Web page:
What are the contents of an agreement from a divorce mediation or a collaborative divorce settlement in New York?
Unfortunately, the reality of divorce is that not all of them end amicably. If there are custody or asset and property issues that are involved in the dissolution of marriage, the divorce process can be both contentious and prolonged.
A mediator can be appointed by the court in cases of divorce where couples are in conflict and cannot resolve the issues between them, which prevents final agreements being made. A third party mediator is not necessarily an attorney though they can be, and a mediator who is not an attorney does not replace an attorney. Mediators are called into divorce situations as neutral and balancing entities who work with both parties to come to a mutual agreement on their conflicting issues.
A Divorce Mediation Settlement is a legally binding document which contains all of the agreements made between the divorcing parties. It can also be referred to as a Collaborative Divorce Settlement, a Marital Settlement Agreement, Property Settlement Agreement, Divorce Settlement Agreement or a Mediated Separation Agreement.
This document is legal and binding and the agreement contains the final terms between separating or divorcing parties. If one party does not agree to the terms of separation or divorce contained in the document, they simply don’t sign it. This is a document that neither party is forced into accepting if they don’t agree to the entire contents of the agreement.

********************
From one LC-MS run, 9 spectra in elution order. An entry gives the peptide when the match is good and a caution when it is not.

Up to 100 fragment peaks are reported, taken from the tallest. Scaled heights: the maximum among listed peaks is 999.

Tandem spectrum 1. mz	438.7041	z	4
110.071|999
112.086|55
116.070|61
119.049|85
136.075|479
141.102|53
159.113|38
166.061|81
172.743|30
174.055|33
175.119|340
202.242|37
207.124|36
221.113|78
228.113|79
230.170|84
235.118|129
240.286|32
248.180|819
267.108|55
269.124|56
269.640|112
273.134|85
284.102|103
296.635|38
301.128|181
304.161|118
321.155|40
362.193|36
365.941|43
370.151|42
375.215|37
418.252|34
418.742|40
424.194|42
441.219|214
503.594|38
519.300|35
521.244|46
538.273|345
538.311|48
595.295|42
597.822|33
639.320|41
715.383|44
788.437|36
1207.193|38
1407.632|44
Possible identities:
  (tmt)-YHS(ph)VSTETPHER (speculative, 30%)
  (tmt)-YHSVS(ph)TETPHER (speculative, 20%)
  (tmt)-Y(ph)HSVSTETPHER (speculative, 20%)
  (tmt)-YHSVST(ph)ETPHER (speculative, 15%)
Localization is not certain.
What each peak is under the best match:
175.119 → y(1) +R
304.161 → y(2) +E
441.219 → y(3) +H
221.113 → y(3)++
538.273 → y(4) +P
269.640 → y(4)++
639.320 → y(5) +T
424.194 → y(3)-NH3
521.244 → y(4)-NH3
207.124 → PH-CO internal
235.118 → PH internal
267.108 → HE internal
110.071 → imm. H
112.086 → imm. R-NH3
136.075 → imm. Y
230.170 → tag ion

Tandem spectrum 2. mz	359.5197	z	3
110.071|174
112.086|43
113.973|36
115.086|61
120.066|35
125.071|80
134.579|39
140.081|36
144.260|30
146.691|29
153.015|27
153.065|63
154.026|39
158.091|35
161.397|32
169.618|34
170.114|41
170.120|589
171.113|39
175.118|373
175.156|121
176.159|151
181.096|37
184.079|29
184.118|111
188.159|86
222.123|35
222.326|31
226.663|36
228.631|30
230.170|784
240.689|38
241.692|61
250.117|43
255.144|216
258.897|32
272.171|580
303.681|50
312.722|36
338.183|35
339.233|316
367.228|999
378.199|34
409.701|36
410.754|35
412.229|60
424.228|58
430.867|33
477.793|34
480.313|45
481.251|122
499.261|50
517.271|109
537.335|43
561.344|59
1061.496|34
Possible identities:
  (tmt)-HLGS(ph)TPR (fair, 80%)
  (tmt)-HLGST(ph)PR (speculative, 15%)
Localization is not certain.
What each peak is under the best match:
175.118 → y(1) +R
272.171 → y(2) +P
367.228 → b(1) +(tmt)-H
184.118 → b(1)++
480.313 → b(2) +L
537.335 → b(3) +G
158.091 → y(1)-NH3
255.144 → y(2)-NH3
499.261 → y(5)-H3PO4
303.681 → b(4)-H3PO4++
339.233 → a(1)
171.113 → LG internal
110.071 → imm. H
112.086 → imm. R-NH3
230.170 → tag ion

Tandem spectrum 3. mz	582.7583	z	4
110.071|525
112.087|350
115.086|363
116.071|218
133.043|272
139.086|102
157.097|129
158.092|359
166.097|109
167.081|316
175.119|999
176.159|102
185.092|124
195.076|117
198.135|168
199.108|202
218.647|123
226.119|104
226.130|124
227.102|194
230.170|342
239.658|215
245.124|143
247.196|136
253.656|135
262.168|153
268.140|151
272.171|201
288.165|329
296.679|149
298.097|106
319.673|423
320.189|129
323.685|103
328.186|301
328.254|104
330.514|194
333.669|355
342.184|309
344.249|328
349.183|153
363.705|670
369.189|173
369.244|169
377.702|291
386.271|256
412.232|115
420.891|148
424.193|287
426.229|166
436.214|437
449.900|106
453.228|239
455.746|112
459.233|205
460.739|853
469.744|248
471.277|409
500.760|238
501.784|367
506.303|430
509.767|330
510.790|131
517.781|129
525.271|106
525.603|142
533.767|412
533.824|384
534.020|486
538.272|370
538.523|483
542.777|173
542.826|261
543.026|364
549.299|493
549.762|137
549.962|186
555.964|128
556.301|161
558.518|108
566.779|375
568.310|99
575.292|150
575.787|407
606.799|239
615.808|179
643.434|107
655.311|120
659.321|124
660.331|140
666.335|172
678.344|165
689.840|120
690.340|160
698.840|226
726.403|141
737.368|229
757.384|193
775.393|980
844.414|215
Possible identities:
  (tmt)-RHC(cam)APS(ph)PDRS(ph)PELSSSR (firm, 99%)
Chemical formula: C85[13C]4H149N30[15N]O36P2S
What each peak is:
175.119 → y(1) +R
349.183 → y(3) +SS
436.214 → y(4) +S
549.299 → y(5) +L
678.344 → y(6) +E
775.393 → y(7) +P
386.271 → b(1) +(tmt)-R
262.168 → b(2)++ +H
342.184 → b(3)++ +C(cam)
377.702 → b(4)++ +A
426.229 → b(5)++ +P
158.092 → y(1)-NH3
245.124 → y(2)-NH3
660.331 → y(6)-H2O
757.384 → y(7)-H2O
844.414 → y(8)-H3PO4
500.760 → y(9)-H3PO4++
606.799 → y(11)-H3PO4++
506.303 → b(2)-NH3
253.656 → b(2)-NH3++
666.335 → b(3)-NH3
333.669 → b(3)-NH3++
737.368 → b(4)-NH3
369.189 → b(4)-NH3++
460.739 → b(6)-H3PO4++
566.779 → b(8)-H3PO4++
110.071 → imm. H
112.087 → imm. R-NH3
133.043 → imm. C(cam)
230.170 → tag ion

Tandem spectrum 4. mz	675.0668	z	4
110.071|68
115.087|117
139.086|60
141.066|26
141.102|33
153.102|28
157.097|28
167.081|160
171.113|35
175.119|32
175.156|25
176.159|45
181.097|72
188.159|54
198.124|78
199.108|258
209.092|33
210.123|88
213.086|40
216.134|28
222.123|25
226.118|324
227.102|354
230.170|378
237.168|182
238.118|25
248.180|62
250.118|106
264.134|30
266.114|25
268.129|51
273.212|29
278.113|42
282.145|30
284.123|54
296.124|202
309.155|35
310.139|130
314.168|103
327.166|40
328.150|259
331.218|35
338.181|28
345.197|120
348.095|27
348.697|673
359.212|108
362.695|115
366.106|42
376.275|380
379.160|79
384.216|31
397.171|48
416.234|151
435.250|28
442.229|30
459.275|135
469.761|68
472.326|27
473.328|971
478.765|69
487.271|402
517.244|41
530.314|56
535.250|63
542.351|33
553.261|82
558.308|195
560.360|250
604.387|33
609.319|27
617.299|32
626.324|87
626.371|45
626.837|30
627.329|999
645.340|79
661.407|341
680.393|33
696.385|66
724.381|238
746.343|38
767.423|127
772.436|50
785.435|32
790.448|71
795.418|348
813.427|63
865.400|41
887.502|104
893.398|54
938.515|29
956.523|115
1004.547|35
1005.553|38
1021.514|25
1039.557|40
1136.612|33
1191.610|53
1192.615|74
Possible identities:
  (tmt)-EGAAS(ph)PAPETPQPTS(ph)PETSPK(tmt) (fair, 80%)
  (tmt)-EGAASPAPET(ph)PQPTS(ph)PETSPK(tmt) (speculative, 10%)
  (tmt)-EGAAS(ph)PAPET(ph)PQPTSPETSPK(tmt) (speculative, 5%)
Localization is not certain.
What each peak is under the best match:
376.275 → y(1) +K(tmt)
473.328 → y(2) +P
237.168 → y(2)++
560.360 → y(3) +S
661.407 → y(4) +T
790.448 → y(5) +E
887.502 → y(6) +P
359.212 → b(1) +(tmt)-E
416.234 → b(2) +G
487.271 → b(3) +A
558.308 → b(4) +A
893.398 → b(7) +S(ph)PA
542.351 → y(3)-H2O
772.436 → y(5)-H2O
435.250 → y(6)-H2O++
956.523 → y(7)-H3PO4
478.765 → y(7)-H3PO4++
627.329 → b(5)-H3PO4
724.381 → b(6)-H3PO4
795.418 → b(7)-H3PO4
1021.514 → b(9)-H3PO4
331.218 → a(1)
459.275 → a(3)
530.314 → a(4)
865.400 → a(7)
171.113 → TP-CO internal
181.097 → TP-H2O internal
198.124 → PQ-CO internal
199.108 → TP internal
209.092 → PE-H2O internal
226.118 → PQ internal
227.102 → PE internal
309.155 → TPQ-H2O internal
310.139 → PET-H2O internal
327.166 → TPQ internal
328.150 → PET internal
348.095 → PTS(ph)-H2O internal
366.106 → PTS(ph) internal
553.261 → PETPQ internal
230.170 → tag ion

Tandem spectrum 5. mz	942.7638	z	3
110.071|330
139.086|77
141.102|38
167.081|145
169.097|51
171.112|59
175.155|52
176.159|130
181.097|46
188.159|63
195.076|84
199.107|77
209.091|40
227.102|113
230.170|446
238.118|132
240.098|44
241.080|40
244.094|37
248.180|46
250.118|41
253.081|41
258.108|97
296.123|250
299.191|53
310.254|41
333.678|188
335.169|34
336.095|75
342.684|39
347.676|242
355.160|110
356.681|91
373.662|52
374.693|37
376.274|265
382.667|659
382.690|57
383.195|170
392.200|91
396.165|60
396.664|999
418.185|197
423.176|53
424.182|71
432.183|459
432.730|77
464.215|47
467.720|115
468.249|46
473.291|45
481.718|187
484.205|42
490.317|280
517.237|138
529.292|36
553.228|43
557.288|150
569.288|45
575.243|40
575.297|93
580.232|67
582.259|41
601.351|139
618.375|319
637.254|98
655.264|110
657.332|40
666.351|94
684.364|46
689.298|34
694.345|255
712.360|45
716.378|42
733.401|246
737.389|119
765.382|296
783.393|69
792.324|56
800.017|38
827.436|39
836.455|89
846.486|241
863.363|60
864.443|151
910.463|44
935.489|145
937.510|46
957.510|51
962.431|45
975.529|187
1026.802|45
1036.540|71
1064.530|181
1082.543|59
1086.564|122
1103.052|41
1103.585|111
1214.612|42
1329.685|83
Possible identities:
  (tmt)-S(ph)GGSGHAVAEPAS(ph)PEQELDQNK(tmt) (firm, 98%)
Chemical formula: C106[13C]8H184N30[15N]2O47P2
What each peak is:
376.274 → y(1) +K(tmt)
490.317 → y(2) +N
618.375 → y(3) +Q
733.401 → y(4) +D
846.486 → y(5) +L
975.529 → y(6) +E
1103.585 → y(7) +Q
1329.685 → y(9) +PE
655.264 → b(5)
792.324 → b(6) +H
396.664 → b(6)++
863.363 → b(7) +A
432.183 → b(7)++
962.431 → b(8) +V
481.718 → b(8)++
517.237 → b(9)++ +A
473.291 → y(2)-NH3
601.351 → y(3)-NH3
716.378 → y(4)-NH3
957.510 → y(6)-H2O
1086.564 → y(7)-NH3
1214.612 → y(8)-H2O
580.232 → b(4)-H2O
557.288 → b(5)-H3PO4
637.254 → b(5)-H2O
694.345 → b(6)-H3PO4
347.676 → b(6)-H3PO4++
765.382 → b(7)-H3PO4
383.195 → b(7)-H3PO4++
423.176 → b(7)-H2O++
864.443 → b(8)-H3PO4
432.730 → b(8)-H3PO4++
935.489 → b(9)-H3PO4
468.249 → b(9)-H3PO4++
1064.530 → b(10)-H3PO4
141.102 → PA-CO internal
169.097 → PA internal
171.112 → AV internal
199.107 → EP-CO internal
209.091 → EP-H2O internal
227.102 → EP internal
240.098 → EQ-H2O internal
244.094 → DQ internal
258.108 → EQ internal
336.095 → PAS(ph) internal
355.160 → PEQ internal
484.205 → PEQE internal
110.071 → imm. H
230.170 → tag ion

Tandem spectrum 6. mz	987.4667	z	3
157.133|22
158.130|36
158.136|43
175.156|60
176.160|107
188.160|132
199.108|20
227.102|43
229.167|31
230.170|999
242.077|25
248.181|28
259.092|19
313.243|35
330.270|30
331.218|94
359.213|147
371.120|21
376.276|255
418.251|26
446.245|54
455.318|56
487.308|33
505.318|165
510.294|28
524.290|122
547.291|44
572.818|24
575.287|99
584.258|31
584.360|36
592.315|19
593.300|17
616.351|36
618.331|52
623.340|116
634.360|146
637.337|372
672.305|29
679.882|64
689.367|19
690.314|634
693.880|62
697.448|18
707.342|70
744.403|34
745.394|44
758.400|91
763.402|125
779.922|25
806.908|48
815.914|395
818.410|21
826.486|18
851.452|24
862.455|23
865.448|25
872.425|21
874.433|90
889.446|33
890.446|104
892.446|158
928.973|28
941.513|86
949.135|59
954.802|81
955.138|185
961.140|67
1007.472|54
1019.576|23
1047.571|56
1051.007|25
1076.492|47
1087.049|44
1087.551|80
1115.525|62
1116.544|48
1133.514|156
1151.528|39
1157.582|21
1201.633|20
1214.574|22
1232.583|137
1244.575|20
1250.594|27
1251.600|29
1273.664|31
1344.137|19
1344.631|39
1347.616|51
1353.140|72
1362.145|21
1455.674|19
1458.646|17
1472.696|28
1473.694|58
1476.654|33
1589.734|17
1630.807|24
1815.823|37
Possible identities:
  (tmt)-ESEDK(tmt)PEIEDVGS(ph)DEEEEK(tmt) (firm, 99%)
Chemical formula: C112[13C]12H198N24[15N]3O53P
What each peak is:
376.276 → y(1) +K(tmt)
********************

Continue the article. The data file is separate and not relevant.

Once all of the issues of the separation or divorce have been agreed upon, the mediator will draft the document for both of the parties or their attorneys. Both the language and appearance of these documents are as varied as the terms which are contained there, and only an attorney can advise on the various nuances or differences in particular agreements.
Though the Divorce mediation Agreement or Collaborative Settlement Agreement will be unique to the parties involved, all agreements contain common elements. Certain commonalities include such things as date and location of marriage, list of children in the marriage, whether the marriage ceremony was religious or civil, the outlining of the laws used in the case which have determined the particular aspects of the separation or divorce, and other language of that nature.
Equitable distribution of assets and property of the marriage will always be listed and the laws pertaining to those elements. Whether the marriage has children or not and even if the marriage did not have substantial assets or property to distribute, the equitable distribution element specifics under New York Domestic Relations Law Section 236(B)(5)(d) will always be listed.
Another common element in settlement agreements is the mention that both parties have considered the Domestic Relations Law Section 236(B)(7) and Domestic Relations Law Section 240(1-b) which pertain to spousal maintenance and child support and custody respectively.